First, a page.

Va. Tech Killer Picked On, Classmates Say

Cho Seung-Hui screen grab NBC video
Long before he snapped, Virginia Tech gunman Cho Seung-Hui was picked on, pushed around and laughed at over his shyness and the strange way he talked when he was a schoolboy in the Washington suburbs, former classmates say.

Chris Davids, a Virginia Tech senior who graduated from Westfield High School in Chantilly, with Cho in 2003, recalled that Cho almost never opened his mouth and would ignore attempts to strike up a conversation.

Once, in English class, the teacher had the students read aloud, and when it was Cho's turn, he just looked down in silence, Davids recalled. Finally, after the teacher threatened him with an F for participation, Cho started to read in a strange, deep voice that sounded "like he had something in his mouth," Davids said.

"As soon as he started reading, the whole class started laughing and pointing and saying, 'Go back to China,'" Davids said.

Cho was born in South Korea.

The high school classmates' accounts add to the psychological portrait that is beginning to take shape, and could shed light on Cho's state of mind in the video rant he mailed to NBC in the middle of his rampage Monday at Virginia Tech. He shot 32 people to death and committed suicide in the deadliest one-man shooting rampage in modern U.S. history.

"What he has shown in this video is he's a psychopath," criminal profiler Pat Brown told CBS' The Early Show. "He wasn't crazy, because he knew exactly what he was doing," Brown said.

However, police said Cho's video and writings revealed no new information for their investigation.

"The package simply confirmed what we already knew," Col. Steve Flaherty, Virginia State Police superintendent, said Wednesday.

Investigators have criticized the media for broadcasting images that they say glorified Cho and inflicted new pain on those already shattered by his rampage, reports CBS News correspondent Bob Orr.

"We are disappointed in the editorial decision to broadcast these disturbing images," said Steve Flaherty of the Virginia State Police.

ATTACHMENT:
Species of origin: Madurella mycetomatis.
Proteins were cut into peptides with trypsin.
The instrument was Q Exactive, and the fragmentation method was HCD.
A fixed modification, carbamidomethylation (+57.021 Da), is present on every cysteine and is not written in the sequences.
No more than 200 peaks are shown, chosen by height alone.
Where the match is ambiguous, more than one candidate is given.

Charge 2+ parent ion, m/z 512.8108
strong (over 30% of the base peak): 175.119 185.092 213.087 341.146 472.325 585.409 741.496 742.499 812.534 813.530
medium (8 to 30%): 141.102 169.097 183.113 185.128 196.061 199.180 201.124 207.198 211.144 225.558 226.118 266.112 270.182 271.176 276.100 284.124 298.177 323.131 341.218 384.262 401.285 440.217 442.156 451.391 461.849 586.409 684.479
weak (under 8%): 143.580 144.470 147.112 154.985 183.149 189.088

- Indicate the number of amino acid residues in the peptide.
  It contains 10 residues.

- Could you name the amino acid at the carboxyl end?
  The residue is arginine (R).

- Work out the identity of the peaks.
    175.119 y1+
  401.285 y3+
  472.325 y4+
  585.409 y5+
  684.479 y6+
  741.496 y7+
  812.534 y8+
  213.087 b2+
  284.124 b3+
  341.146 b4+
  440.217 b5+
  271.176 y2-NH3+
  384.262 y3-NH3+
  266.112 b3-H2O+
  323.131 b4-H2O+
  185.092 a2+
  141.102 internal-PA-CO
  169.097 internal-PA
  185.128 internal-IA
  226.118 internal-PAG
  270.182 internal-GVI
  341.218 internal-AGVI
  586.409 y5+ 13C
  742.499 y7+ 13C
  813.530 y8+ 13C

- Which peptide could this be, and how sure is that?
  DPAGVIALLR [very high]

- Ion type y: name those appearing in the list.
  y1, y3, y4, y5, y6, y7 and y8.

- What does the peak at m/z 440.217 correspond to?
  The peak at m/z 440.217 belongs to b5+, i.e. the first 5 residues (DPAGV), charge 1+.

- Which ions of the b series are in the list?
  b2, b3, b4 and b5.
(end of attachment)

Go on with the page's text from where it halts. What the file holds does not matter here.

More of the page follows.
Many on Virginia Tech's campus agree, Orr reports, saying they've now been victimized twice.

"He put that video out there so everyone could see it, which means we're doing his wishes which I don't agree with at all," junior Mark Twigger said.

In the often-incoherent video, the 23-year-old Cho portrays himself as persecuted and rants about rich kids.

Click here to watch Cho Seung-Hui's chilling video.

"Your Mercedes wasn't enough, you brats," says Cho, who came to the U.S. in 1992 and whose parents work at a dry cleaners in suburban Washington. "Your golden necklaces weren't enough, you snobs. Your trust funds wasn't enough. Your vodka and cognac wasn't enough. All your debaucheries weren't enough. Those weren't enough to fulfill your hedonistic needs. You had everything."

Among the victims of the massacre were two other Westfield High graduates: Reema Samaha and Erin Peterson. Both young women graduated from the high school last year. Police said it is not clear whether Cho singled them out.

Stephanie Roberts, 22, a fellow member of Cho's graduating class at Westfield High, said she never witnessed anyone picking on Cho in high school.

"I just remember he was a shy kid who didn't really want to talk to anybody," she said. "I guess a lot of people felt like maybe there was a language barrier."

But she said friends of hers who went to middle school with Cho told her they recalled him getting picked on there.

"There were just some people who were really mean to him and they would push him down and laugh at him," Roberts said Wednesday. "He didn't speak English really well, and they would really make fun of him."

Virginia Tech student Alison Heck said a suitemate of hers on campus — Christina Lilick — found a mysterious question mark scrawled on the dry erase board on her door. Lilick went to the same high school as Cho, according to Lilick's Facebook page. Cho once scrawled a question mark on the sign-in sheet on the first day of a literature class, and other students came to know him as "the question mark kid."

"I don't know if she knew that it was him for sure," Heck said. "I do remember that that fall that she was being stalked and she had mentioned the question mark. And there was a question mark on her door."

Heck added: "She just let us know about it just in case there was a strange person walking around our suite."

Lilick could not immediately be located for comment, via e-mail or telephone.

On Wednesday, NBC received a package containing a rambling and often incoherent 23-page written statement from Cho, 28 video clips and 43 photos — many of them showing Cho brandishing handguns. A Postal Service time stamp reads 9:01 a.m. — between the two attacks on campus.